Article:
A mission defines what you do and the reason that you do it in the long run. In our case the long term can be none other than life (a life's work), so our mission is work the smartest way one can. My goals, that is, what I need to do to accomplish my list are based on four points basic points:

  1. Improving my relationship with my faith
  2. Being an excellent fiancée
  3. Being an excellent employee
  4. Be an excellent friend, daughter and sister

At first it looks like the list is arbitrary, disconnected and small, but it is quite encompassing if you look at where my values lie.

Taking into account these four simple objectives I have defined one-off activities to improve in each of them, as well as giving them a date to meet them and above all a monthly review or control to ensure that I have really complied with the established criteria, since good intentions die when they are not nurtured and observed.

For example, in the case of being an excellent employee, I set out to cultivate values such as perseverance, prudence, ethics in business, punctuality, finishing everything well, etc. And for this a concrete action plan that is based on knowing these virtues is required.

In the case of my relationship with my boyfriend, who will help me identify what I am doing wrong, as is the communication with him, are you happy to be with me? I can make a list of topics where I must improve, for example, share more of the work at home, not arrive home stressed, or bring work problems in to the house, etc.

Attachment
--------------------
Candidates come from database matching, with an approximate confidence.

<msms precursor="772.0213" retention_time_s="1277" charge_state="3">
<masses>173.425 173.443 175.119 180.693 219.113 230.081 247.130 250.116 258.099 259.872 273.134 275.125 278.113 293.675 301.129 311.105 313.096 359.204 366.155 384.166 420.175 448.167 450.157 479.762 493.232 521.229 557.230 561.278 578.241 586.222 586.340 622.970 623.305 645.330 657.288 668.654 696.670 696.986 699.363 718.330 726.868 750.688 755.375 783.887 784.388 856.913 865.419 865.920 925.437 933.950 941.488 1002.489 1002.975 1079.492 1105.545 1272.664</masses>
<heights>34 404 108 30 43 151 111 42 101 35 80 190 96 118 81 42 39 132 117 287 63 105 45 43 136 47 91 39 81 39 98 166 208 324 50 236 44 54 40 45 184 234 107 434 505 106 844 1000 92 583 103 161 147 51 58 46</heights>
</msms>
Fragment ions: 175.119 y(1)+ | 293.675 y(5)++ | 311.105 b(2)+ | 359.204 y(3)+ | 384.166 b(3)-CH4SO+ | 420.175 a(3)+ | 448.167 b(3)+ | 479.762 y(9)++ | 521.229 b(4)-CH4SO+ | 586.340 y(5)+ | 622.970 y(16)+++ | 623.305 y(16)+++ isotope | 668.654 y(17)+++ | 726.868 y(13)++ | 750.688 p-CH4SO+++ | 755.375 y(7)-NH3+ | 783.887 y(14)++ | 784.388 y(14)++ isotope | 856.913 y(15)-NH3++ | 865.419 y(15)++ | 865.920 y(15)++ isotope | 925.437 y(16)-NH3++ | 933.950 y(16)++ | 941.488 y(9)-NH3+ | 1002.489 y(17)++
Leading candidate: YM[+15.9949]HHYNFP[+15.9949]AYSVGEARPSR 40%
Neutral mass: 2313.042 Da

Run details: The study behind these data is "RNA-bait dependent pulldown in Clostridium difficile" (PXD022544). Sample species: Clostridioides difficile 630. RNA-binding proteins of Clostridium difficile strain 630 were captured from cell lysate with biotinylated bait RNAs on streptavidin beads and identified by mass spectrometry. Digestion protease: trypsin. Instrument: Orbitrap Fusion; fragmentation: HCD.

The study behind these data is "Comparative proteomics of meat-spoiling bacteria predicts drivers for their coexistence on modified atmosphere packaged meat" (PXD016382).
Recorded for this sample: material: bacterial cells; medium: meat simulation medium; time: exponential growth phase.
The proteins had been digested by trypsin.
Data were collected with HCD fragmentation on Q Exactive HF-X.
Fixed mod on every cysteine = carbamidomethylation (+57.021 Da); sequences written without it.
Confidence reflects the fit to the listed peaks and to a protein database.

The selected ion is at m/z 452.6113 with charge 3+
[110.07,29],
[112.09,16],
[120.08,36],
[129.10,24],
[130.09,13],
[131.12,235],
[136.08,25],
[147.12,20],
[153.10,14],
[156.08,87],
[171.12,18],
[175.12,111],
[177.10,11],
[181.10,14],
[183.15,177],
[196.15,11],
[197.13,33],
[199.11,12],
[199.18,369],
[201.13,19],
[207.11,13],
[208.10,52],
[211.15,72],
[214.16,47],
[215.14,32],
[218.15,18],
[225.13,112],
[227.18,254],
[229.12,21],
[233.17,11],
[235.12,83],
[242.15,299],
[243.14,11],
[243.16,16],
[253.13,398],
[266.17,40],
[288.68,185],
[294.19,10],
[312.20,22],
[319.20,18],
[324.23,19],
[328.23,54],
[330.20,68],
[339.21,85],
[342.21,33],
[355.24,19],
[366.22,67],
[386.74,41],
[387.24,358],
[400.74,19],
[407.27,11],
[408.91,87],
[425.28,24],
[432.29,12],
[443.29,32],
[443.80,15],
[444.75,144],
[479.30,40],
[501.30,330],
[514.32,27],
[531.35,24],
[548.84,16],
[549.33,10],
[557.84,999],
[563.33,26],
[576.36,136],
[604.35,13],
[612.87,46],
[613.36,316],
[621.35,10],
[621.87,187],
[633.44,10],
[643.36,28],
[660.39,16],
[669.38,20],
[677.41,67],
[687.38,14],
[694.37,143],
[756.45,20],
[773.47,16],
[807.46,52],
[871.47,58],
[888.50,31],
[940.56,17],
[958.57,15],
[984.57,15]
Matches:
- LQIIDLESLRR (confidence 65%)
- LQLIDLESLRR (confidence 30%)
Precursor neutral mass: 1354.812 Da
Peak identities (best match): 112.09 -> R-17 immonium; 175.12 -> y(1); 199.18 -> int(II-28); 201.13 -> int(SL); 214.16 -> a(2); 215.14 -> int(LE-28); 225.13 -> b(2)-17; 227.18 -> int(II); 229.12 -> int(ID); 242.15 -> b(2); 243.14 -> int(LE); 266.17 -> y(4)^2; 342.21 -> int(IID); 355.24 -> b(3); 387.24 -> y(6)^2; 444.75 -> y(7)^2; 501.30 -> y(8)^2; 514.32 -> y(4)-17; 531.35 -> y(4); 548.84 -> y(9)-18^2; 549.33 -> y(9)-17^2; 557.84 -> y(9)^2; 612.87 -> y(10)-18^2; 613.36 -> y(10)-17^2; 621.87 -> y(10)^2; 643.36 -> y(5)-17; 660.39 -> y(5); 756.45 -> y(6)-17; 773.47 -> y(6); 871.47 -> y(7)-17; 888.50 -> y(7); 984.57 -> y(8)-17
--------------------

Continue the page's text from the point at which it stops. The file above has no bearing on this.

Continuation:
These are the most important aspects of my life at this time. And as my grandmother would say: "How brief is the length of our passage through the earth!" These words have made me reflect as a reproach in the face of a lack of dedication, of desire, that I have many times in the past, they have given me pause to improve on things that I know that I am doing wrong, but at the same time they are a constant invitation to change, and that better than the beginning of a new year to do so.

Here the important thing is to realize that you can improve, where to improve, and most importantly how to improve. Not only must we have the desire to initiate this change, because if so after a week we forgot everything, we must act. The secret is to do it just like at work, put the same emphasis and even greater, because this is much more important (this is our personal life). Let's think about our lives. Why don't we sometimes find those minutes, to end the work that concerns us? Why do we neglect family obligations, why do we lack serenity and calm, to fulfill day-to-day duties, and entertain ourselves without any hurry to go after personal whims?

I read in an article that if we renew our goals that it allows us to concentrate and give us a goal. Physical lacking, was one of the factors that led people to ignore their resolutions. How can we fix that? Add one more thing to our ever growing list. Exercise daily, for our bodies must be fit for our mind to work well. Then make sure you put your heart into reaching those goals. Sometimes happiness is not always in doing what you want, but in wanting what you do. And finally read or watch movies that inspire you.